Schneider: But Lawrence mentioned the idea that Kothi has been part of the survey now and is becoming more prominent I mean is there a feeling from the group that you know it’s just that Kothi was a private term, it was a private, perhaps identity, and now it’s made more public?

Cohen: Stacey Pigg who is anthropologist in Canada has asked a question about AIDS practice and prevention practice in Nepal where she says that a lot of prevention efforts are organized around translation, not just “what is AIDS” you know and so forth, but the importance, in working with a community as an NGO, of creating a stable nomenclature, so you have to bring in MSM, and one of the questions she asks is why does this become an obvious feature of public health prevention efforts, that there should be a stable nomenclature that’s introduced. I think that’s in part a question, following William’s question for us, that I put why is the effort to create a category of MSM at all important for a prevention effort funded by the Gates foundation. I mean it’s an interesting question.

Michaels: The interesting thing about MSM and it is a point that I sort of wanted to, what’s interesting is when we set this up and when we ask a question about a foreign import to India, it also sort of fixes the West as if it’s homogenous, and as if the categories, I mean you Lawrence gestured to the fact that homosexuality as a category actually is a recent invention in the West, but it’s still in these kinds of debates hard to keep in touch with how variable and debated it is. So to me as gay activist of 70s getting involved in the AIDS movement, the creation of the term MSM was kind of shocking. So it was itself a new creation to distinguish between behavior and identity and because we are faced with the problem of who are we talking about, who are we talking to, what language can we find to both sort of study and interact with people and the gay or homosexual was a term which was going to exclude a lot of people who were involved in behaviors that were putting them at risk for HIV. But you have fluidity and changeability and history on both sides, and in any given moment we’re sort of trying to figure out who we are talking about, who we are talking to. And I think part of this that’s for me always the problem of these categories, the difference between category and identity, I mean who is using a certain term and for what purpose is always in question, and the outside person in whatever form of outsiderness and whatever relationship is going on, applying a category to other people and then the people themselves creating a response to that using either the same or other categories, is part of the problem both of knowledge and how do we organize on what we do.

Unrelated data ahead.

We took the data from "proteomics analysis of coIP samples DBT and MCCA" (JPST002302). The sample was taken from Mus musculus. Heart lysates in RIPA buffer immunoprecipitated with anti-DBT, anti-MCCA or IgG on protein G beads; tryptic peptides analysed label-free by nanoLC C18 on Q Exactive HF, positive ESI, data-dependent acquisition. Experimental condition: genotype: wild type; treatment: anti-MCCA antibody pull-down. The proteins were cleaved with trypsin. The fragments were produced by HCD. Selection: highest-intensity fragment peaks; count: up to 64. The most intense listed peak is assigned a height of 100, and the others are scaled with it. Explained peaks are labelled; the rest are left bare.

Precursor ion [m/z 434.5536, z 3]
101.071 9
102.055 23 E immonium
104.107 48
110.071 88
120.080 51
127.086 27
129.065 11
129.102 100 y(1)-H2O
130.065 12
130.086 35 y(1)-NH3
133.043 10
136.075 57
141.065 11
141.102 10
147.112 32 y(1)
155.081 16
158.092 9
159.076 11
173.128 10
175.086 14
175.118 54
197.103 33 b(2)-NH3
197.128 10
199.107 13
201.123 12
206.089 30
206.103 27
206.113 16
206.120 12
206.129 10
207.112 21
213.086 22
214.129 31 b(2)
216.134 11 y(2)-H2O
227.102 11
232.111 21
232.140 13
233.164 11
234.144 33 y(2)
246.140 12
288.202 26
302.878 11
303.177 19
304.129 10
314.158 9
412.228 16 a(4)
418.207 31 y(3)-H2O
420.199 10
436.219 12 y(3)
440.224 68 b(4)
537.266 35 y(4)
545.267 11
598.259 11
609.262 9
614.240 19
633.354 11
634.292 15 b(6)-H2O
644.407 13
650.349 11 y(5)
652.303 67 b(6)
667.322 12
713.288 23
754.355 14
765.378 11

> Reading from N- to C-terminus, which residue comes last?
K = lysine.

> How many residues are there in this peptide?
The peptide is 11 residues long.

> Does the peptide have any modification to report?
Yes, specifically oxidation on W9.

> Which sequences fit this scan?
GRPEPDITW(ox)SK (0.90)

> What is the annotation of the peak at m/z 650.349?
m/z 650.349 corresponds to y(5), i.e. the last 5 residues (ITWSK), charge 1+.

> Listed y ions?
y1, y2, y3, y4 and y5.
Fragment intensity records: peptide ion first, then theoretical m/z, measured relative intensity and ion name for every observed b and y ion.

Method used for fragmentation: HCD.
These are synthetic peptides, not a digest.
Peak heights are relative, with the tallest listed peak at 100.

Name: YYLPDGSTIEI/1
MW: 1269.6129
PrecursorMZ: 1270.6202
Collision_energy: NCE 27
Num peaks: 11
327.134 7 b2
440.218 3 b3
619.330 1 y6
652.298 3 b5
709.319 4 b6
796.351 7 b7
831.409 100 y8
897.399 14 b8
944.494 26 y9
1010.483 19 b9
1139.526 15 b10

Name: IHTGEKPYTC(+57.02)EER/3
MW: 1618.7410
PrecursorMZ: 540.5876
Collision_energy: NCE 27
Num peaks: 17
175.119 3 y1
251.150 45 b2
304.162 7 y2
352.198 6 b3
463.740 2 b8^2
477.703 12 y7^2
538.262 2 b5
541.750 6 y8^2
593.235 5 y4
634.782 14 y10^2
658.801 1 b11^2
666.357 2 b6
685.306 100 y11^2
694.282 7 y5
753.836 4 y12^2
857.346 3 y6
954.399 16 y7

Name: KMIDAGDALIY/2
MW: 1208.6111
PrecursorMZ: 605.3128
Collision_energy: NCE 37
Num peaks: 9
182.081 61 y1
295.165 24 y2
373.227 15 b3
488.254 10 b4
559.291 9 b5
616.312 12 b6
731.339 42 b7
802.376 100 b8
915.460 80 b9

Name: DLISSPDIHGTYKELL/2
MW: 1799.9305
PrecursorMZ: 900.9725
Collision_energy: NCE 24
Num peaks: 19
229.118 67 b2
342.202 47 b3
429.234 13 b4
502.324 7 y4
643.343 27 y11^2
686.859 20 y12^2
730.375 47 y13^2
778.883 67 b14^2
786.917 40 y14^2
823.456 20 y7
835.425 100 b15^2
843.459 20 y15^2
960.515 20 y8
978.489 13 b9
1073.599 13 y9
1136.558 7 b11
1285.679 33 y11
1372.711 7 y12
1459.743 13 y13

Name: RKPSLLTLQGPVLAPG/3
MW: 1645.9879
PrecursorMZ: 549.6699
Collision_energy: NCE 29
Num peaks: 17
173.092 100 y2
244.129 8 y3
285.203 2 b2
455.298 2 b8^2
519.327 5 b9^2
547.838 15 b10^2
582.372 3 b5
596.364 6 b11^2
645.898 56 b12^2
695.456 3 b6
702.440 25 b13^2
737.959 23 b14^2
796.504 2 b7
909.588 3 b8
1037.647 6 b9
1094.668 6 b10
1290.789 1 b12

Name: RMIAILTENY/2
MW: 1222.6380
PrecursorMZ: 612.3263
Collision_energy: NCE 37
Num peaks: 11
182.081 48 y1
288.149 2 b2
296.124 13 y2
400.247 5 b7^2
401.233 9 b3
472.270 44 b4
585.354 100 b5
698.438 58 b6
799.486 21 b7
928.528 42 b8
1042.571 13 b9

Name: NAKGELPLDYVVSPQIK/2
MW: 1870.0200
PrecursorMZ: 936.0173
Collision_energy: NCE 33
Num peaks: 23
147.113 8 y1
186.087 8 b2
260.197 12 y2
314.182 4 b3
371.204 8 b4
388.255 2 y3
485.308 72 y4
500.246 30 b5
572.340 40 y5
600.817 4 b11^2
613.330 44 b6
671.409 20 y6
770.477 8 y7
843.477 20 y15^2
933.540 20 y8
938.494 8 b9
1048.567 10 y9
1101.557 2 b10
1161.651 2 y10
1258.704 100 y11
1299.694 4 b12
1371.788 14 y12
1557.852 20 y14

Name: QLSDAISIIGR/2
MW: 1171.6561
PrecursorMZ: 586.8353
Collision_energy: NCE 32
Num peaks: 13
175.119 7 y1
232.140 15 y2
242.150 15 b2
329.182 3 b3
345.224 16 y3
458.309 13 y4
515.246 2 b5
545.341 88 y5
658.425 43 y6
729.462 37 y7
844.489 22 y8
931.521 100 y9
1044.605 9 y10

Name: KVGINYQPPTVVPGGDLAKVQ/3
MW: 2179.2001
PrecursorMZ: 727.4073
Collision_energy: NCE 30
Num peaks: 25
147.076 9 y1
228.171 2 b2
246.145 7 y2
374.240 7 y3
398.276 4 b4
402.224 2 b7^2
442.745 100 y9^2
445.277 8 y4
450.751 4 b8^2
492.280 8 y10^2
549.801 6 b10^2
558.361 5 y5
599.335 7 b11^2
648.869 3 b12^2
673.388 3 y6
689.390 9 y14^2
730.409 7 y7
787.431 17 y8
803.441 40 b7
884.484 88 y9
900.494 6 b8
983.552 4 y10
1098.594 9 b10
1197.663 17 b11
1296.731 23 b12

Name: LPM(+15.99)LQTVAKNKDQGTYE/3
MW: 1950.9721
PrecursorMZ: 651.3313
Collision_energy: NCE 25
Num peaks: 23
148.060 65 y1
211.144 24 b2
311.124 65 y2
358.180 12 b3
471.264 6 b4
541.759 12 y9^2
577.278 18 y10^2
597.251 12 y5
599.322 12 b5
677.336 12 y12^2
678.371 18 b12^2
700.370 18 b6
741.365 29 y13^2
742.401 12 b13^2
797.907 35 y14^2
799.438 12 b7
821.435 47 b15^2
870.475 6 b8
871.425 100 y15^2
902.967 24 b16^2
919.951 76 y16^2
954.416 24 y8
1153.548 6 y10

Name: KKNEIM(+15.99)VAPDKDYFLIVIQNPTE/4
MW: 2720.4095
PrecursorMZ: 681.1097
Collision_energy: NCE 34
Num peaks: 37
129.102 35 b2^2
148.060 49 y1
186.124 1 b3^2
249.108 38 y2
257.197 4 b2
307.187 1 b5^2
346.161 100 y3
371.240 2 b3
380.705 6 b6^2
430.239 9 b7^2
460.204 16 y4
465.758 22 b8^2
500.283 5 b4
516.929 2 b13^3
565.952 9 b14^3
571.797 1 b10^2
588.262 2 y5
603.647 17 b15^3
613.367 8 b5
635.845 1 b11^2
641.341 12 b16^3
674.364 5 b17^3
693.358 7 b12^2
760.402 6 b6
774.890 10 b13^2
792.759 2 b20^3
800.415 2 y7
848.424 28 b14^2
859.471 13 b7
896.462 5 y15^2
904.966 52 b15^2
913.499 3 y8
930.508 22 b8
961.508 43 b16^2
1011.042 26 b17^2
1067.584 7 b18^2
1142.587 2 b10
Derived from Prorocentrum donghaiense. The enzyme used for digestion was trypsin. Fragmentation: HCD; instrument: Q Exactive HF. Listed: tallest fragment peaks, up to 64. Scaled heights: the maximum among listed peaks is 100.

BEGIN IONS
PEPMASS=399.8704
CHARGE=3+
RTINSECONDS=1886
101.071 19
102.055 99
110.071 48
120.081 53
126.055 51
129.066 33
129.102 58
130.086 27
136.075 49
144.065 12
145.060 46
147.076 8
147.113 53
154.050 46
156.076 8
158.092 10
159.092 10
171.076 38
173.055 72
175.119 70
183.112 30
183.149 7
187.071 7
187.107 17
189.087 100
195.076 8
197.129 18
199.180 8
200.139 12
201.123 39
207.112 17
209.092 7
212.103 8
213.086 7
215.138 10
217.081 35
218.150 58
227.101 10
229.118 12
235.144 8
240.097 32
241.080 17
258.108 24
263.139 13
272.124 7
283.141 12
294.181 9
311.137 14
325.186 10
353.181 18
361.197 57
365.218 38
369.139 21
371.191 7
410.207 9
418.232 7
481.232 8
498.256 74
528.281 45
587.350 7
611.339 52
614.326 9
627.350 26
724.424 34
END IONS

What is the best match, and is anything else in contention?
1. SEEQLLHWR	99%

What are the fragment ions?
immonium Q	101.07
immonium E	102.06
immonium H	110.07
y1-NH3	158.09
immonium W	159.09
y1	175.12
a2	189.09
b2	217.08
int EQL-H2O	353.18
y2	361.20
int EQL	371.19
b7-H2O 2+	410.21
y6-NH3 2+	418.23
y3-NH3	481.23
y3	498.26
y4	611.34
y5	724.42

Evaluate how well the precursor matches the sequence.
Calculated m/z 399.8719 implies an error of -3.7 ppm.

Mazzarella: That’s right and I think Stuart your point about the relationships between designations that are based upon the apparently innocent category of the behavior as opposed to apparently the much more complex category of identification a really interesting one, and perhaps worth discussing more.

Srivastava: Just one general point I think one of the contexts that seems to me that not just in we’ll call homosexual culture but the general rise in discussions of sexuality in India, right, the general and I say kind of a heterosexual in the context of William your own work in the media for example, there’s been a general efflorescence in last 25 years about why and we should think about why it is that suddenly people want to discuss sexuality. In many so called women’s magazines in Hindi at least in North India there has been a explicit discussion over the last 25 years about lesbianism , about women and pleasure and also about homosexuality of different kinds. So sexuality itself has become something that people want to talk about as an aspect of themselves. Now within that you have cities like Delhi which want to be seen as global city so you have sense in media that a global city needs a homosexual culture as well, right, so you have a rise of media articles about that we have wonderful homosexual gay people, lesbians, but of course the problem is as many friends says, that if you are a gay person in Delhi you’re not allowed to about slum evictions, you must only talk about gay and lesbian issues. So if you are also an activists who is interested in other kinds of politics, your identity is, the media doesn’t want to deal with it, they’ll say but you’re a gay